Science Explains What Sleep Paralysis Does To Your Body (And Why It Happens)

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Experiencing sleep paralysis involves a conscious awareness but an inability to move physically, often occurring as one transitions between wakefulness and sleep.

Among the array of peculiar sensations, the inability to move, particularly while fully aware of one’s surroundings, stands out as a profoundly strange and potentially unnerving phenomenon.

Sleep paralysis is an unusual occurrence that can induce fear as the person undergoing it finds themselves unable to move any part of their body while maintaining consciousness. Although this might be a frightening experience, it’s relatively common and does not pose any physical harm.

This phenomenon occurs in two stages – “hypnagogic” before falling asleep and “hypnopompic” upon waking from REM sleep. Hypnagogic sleep paralysis transpires when the mind remains aware while the body involuntarily relaxes during the onset of sleep, leading to a realization of immobility and, often, panic.

During REM sleep, our muscles experience paralysis to prevent acting out dreams. Hypnopompic sleep paralysis occurs when a specific part of the brain wakes sooner than usual, resulting in a state of wakefulness without voluntary control over muscles.

Who experiences sleep paralysis? While some individuals may encounter sleep paralysis once or twice in their life, others may face it frequently, even multiple times a week. Approximately 8 percent of the population encounters frequent sleep paralysis, with higher occurrences among those with mental disorders like anxiety and depression.

Factors such as sleep apnea, certain medications, and underlying sleep conditions can contribute to more frequent episodes. Notable risk factors include:

  • Lack of sleep
  • Frequent changes in sleep schedule
  • Mental conditions like stress or bipolar disorder
  • Sleeping on the back
  • Sleep problems such as narcolepsy or nighttime leg cramps
  • Certain medications, including those for ADHD
  • Substance abuse

What are the symptoms? Individuals experiencing sleep paralysis are typically unable to move or speak for a few seconds to a few minutes. This occurs predominantly during the initial stages of falling asleep or immediately upon waking up.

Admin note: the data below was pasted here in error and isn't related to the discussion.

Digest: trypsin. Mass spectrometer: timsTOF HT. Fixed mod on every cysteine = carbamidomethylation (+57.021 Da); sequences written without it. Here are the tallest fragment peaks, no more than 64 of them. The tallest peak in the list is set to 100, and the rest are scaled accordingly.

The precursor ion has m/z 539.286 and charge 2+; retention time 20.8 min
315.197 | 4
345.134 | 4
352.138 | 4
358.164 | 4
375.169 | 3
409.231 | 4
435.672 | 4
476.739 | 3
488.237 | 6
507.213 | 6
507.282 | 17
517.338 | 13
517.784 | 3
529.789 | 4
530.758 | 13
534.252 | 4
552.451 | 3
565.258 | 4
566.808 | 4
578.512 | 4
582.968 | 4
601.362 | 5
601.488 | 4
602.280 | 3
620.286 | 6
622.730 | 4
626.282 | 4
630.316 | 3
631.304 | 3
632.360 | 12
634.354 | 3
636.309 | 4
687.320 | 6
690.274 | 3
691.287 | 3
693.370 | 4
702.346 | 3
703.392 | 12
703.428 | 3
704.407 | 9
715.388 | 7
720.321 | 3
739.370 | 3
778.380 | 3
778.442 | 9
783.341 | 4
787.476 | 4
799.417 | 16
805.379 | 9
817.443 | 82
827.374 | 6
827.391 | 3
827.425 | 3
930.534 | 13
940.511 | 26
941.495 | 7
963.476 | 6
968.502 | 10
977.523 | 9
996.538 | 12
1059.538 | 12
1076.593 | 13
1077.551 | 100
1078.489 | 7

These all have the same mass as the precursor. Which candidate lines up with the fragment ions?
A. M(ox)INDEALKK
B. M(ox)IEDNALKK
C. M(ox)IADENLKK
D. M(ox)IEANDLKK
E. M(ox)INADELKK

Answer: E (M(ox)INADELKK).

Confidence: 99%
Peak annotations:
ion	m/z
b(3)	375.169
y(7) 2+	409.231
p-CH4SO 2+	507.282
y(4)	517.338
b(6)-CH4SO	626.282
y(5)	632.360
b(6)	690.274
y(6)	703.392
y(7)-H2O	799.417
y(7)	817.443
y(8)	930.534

While sleep paralysis often requires no treatment, a doctor may investigate other sleep health aspects. If sleep conditions persist or worsen, a medical professional might refer the individual to a sleep specialist.

Final Thoughts on Seeking Treatment for Sleep Paralysis Given that sleep paralysis occurs naturally, there is generally no specific treatment. However, if an underlying condition is detected during diagnosis, a prescribed treatment plan might be recommended. This could include:

  • Implementing a consistent sleeping schedule
  • Prescribing an anti-depressant
  • Referring to a mental health professional
  • Referring to a sleep specialist
  • Addressing any underlying sleep disorders
  • Prescribing sleeping aids

Prioritizing sufficient sleep and minimizing unnecessary stress, especially before bedtime, is often sufficient to prevent sleep paralysis. While the effectiveness of formal and informal treatments remains ambiguous due to the enigmatic nature of the condition, one episode usually does not necessitate a visit to the doctor. Health professionals advise those with rare episodes to pay attention to their sleep habits, as sleep deprivation increases the likelihood of an episode. Recommendations also include avoiding alcohol, drugs, nicotine, and caffeine, as well as keeping electronic devices out of the bedroom to establish healthy sleep patterns. In the event of an episode, remaining calm and acknowledging that it will pass is crucial.